Carolinas flood after Florence

By Meg Wagner, Brian Ries and Eric Levenson, CNN
7:35 a.m. ET, September 19, 2018
5:47 p.m. ET, September 18, 2018

Our live coverage of the flooding in the Carolinas after Florence is concluding for the evening, but you can see our latest report here. We'll be back first thing tomorrow.

4:18 p.m. ET, September 18, 2018

Over 200 roads closed in South Carolina

From CNN’s Hollie Silverman

Over 200 roads across South Carolina are closed, including 40 major roads, said Department of Transportation Secretary Christy Hall.

A car drives though rising floodwaters at an intersection near the beach as Hurricane Florence on Friday in Myrtle Beach, South Carolina.

Hall said DOT is preparing for more closures as the flooding makes its way south, especially at bridges, which are expected to be covered by water well before the rivers crest.

Transportation has also been hit hard in North Carolina, where about 1,000 roads have been closed and major highways flooded.

3:18 p.m. ET, September 18, 2018

Flooded I-95 cuts off Wilmington, threatens water supply in Lumberton

From CNN’s Polo Sandoval

Flooded highways have cut off the city of Wilmington and are threatening water supplies in Lumberton, officials say.

According to the North Carolina Department of Transportation, there are about 1,000 road closures, and no safe way in or out of Wilmington.

Portions of the I-95 could remain closed all week, said Corey Walters, deputy director of public works. It won’t reopen until the Lumber River, which crested to 25 feet yesterday, begins to drop.

The North Carolina city of Lumberton, through which the I-95 runs, is working to pump out floodwater. If the water level is allowed to rise, it could flood the water treatment plant and cut off the entire city's water supply, Walters said.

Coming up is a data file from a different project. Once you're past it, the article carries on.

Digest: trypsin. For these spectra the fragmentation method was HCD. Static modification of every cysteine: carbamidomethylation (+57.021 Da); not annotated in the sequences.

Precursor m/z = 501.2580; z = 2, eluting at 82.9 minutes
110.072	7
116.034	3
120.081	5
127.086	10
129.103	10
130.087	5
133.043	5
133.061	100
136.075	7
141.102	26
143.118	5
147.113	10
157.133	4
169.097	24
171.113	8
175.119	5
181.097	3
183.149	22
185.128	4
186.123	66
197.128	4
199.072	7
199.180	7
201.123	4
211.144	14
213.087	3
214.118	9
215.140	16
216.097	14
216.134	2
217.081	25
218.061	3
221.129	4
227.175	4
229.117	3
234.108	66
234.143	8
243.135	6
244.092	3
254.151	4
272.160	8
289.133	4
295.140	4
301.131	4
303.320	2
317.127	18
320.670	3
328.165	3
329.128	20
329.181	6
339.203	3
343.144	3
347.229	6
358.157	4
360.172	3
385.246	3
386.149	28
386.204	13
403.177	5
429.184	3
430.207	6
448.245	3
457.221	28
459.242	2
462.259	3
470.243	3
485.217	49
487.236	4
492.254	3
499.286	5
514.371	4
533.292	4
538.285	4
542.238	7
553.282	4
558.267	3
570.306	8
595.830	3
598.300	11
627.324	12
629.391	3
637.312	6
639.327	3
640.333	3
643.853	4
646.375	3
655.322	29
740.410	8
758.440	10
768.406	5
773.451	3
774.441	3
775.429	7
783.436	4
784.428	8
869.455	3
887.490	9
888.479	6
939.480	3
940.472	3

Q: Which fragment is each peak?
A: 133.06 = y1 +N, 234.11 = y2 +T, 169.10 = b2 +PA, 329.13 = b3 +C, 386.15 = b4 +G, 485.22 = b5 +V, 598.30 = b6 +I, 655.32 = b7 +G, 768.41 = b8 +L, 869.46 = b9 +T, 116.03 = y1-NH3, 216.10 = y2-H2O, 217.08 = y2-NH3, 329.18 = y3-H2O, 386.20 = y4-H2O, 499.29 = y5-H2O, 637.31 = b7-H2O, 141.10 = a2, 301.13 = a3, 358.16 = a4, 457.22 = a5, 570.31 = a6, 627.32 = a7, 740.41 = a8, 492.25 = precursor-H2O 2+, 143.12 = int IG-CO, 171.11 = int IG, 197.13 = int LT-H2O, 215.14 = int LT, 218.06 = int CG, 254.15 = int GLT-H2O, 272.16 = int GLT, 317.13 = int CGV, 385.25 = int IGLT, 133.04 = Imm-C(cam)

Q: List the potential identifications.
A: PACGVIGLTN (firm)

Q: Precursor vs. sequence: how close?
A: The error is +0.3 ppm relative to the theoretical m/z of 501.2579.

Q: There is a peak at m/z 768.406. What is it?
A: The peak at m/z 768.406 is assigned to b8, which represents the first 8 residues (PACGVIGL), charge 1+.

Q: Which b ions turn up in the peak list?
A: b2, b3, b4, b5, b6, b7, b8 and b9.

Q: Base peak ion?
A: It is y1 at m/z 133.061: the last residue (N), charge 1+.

Officials are recommending that residents conserve water to prepare for a worst case scenario.

3:01 p.m. ET, September 18, 2018

Trump hails tremendous effort and bravery among recovery workers

Speaking at a press conference alongside the Polish president, Trump addressed the ongoing recovery efforts in areas hit by the storm.

"I do want to say that while we're together, tremendous effort and bravery is being shown in North Carolina, South Carolina, Virginia and the area that was so horribly hit by Hurricane Florence," Trump said.

He added, "I just got some clips of some of the things that the Coast Guard is doing and getting people to safety in horrible conditions. And I want to salute the first responders, law enforcement, the military, FEMA -- the job they are doing is incredible. It is incredible. So I just want to thank them very much."

Watch more:

2:52 p.m. ET, September 18, 2018

12,000 residents are in harm's way of the Cape Fear River

From CNN's Miguel Marquez and Hollie Silverman

12,000 residents are “in harm’s way” as the Cape Fear River continues to rise, according to Fayetteville City Manager Doug Hewett.

82 water rescues have already been performed in the area and more continue, Hewett said.

The river, currently at over 60 feet, is expected to crest at 61 to 62 feet at about noon Wednesday. That timing is later than initially anticipated due to rainfall the area received Monday night and water from tributaries continuing to drain into the Cape Fear River according to Hewett.